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Island Utility Aims For Two-Thirds Renewable Energy By 2020

A cooperative utility in Hawaii has reduced its electricity prices, multiplied its renewable energy capacity, and increased its grid resiliency — all without relying on neighboring utilities, because there are none.

Originally published at

A cooperative utility in Hawaii has reduced its electricity prices, multiplied its renewable energy capacity, and increased its grid resiliency — all without relying on neighboring utilities, because there are none.

For this episode of the Local Energy Rules Podcast, host John Farrell speaks with David Bissell, CEO of Kauai Island Utility Cooperative. CEO of the co-op since 2011, Bissell has seen renewable electricity generation grow from 10% to more than 50% of the co-op’s electricity use. With more projects in the works, Bissell believes the cooperative utility will soon use 80% renewable electricity. The two talk about this achievement, the challenges of operating a utility on an island, and how Kauai stands as a model for others.

Listen to the full episode and explore more resources, below — including a transcript and summary of the conversation.

Episode Transcript

Kauai Island Utility Cooperative in 2014

Ever since the investor-owned utility left in 2002, Kauai Island Utility Cooperative (KIUC) member-owners have turned the tide of electricity generation on the Hawaiian island. Since the island must generate all of its electricity internally, KIUC must take on a deeper role than some co-ops on the mainland that simply purchase their electricity from someone else.

KIUC had concerns about fossil fuel-generated electricity since David came aboard, a hangover from oil price spikes in 2008 that sent prices skyrocketing from the island’s oil-fired electricity generators. Since all its fossil fuels have to be imported based on world market prices, the price of power from conventional generation is expensive and unpredictable. For economic reasons, KIUC looked to solar.

In 2014, approximately 13% of the island’s electricity was supplied by renewable energy projects. Many residents had taken advantage of state and federal tax credits for solar, along with Hawaii’s net metering pilot.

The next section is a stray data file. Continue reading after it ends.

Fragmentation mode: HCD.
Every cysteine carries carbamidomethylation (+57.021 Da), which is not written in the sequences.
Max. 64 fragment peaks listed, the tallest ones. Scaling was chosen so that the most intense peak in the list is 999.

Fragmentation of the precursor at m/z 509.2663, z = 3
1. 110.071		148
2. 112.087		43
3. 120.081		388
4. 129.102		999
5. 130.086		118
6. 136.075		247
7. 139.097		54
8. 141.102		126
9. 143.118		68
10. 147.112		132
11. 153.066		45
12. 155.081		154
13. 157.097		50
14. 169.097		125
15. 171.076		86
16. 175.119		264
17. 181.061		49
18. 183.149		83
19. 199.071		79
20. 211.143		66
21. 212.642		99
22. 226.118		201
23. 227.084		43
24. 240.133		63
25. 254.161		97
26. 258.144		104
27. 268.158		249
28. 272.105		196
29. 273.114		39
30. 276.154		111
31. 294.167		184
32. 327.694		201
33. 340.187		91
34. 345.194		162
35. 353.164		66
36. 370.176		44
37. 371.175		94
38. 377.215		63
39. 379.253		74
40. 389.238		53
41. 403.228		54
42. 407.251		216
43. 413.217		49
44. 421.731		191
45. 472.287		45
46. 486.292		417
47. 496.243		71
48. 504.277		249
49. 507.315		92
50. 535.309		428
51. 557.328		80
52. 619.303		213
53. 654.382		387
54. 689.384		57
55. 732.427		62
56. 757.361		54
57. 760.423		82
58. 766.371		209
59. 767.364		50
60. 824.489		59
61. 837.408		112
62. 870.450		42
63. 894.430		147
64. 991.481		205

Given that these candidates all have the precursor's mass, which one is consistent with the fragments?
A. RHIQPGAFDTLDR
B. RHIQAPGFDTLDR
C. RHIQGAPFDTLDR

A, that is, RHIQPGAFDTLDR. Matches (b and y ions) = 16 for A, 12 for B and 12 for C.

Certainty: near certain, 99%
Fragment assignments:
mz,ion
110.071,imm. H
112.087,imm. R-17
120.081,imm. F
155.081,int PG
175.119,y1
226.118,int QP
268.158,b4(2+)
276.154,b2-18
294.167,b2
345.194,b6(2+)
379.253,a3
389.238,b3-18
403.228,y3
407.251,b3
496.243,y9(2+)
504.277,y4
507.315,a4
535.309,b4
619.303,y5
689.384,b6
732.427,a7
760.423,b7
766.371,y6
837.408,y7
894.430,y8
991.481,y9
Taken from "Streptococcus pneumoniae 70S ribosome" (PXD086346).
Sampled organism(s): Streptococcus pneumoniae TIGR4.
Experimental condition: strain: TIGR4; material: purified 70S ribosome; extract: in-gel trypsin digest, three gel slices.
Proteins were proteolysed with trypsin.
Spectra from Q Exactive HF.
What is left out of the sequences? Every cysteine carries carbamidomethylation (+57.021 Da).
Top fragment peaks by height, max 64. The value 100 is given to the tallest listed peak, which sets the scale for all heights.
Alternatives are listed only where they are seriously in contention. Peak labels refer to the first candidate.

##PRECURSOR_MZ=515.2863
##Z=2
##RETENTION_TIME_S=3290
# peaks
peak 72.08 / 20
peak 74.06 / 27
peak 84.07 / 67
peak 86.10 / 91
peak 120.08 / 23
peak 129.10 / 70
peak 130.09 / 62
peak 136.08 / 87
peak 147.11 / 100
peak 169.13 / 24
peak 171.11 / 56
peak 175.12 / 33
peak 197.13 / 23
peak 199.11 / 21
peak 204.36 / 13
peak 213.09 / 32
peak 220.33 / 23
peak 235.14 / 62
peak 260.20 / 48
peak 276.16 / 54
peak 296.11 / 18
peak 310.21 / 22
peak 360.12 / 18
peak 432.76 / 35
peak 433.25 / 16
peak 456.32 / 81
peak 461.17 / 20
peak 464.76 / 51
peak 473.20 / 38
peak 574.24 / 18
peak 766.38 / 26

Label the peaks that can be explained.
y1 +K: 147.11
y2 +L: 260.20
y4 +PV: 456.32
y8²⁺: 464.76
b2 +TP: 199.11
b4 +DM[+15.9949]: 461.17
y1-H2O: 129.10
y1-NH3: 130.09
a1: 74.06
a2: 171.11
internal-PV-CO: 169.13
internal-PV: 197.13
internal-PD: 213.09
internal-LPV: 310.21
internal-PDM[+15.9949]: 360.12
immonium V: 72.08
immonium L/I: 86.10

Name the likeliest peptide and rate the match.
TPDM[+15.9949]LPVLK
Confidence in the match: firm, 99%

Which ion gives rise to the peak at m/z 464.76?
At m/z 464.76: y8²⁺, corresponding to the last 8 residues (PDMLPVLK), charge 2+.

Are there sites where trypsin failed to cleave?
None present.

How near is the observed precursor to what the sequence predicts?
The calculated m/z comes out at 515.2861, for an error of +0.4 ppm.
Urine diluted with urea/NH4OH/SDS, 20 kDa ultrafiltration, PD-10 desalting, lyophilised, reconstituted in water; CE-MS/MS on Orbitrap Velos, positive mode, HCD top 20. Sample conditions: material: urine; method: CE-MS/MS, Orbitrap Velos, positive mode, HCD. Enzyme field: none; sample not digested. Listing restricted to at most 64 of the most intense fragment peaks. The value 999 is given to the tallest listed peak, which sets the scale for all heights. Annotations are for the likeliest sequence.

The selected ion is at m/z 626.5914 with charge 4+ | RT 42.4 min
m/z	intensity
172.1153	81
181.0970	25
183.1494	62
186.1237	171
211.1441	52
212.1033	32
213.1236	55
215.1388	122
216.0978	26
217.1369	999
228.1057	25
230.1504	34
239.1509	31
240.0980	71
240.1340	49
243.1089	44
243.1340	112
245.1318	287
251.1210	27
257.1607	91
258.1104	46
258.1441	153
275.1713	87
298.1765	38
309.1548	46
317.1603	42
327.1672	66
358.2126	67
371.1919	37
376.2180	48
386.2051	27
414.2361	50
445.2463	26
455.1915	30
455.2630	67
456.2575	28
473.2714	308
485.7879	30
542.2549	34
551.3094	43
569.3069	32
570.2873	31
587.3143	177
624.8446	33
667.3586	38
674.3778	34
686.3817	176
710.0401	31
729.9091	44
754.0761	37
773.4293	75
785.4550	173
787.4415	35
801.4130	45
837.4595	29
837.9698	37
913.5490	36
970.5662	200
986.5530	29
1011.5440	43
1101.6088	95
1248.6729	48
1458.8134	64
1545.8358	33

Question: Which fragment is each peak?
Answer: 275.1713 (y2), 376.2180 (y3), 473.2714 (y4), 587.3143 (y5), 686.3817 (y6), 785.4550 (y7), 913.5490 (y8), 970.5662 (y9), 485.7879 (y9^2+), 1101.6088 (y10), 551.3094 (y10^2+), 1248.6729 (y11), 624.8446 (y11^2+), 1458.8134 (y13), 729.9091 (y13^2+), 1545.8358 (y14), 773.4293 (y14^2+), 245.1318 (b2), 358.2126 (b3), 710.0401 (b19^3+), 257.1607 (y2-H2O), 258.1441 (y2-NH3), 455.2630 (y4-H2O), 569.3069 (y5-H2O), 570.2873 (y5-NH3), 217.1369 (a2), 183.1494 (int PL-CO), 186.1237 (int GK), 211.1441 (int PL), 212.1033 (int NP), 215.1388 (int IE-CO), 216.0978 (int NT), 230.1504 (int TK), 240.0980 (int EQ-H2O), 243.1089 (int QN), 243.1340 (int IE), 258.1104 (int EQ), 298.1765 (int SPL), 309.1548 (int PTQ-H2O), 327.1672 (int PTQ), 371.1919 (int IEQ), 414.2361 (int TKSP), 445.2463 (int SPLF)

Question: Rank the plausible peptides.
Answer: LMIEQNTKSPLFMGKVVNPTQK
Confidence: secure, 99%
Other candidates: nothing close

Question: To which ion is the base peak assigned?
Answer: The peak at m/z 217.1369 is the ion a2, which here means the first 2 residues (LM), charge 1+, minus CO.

Listen to the 2014 interview with Jan TenBruggencate, board member of the Kauai Island Utility Cooperative.

Kauai Sends a Postcard From the Future

Five years later, KIUC meets 55% of its energy needs with renewables. Bissell credits this dramatic increase, in part, to two of the utility’s large-scale solar and storage projects.

In 2017, Kauai became home to one of the first large-scale solar and storage projects in the world. KIUC developed the 13 megawatt project in partnership with Tesla, Inc. According to Bissell, this facility alone serves 5-6% of the island’s energy needs and 20% of the island’s nighttime peak electricity use. This year, a second project went online — double the size of the Tesla project, with the ability to serve 40% of the island’s nighttime peak load.

In addition to the large-scale projects, there are 31 megawatts of distributed solar on the island, owned by the utility’s customers. This is almost as much capacity as the large-scale projects put together.

While the renewable energy capacity on Kauai is impressive, the co-op’s top priority is providing reliable and affordable energy. KIUC has been able to lower its relatively high price of electricity while multiplying its renewable capacity.

In 2002, electricity prices on Kauai were 80% higher than neighboring island Oahu. Now, Kauai customers see prices within 10% of Oahu prices. Residential prices fell by 15% from 2014 to 2018 (but are still over 35 cents per kilowatt-hour, about three times the average mainland rate). Bissell attributes these improvements to both increased renewables and the co-op structure.

“I think without a doubt our circumstances have allowed us to go aggressive on renewables.”

Kauai prices might not drop much lower, but Bissell believes that as mainland prices continue to rise, the stability of Kauai’s prices will weaken the disparity between Kauai and Mainland US electric prices as well.

Solar panels on Kauai Island

Solar panels on Kauai Island

Kauai’s Generation System is Tested

There are many challenges to running an isolated generation system on an island, the first being that the island has to be self-sufficient. In the case of any equipment failure, poor conditions for renewables, or a lack of fuel, island residents will be left without power.

Kauai Island experienced a widespread power outage in July of 2019. Farrell asks Bissell if this was because of Kauai’s high saturation of renewables?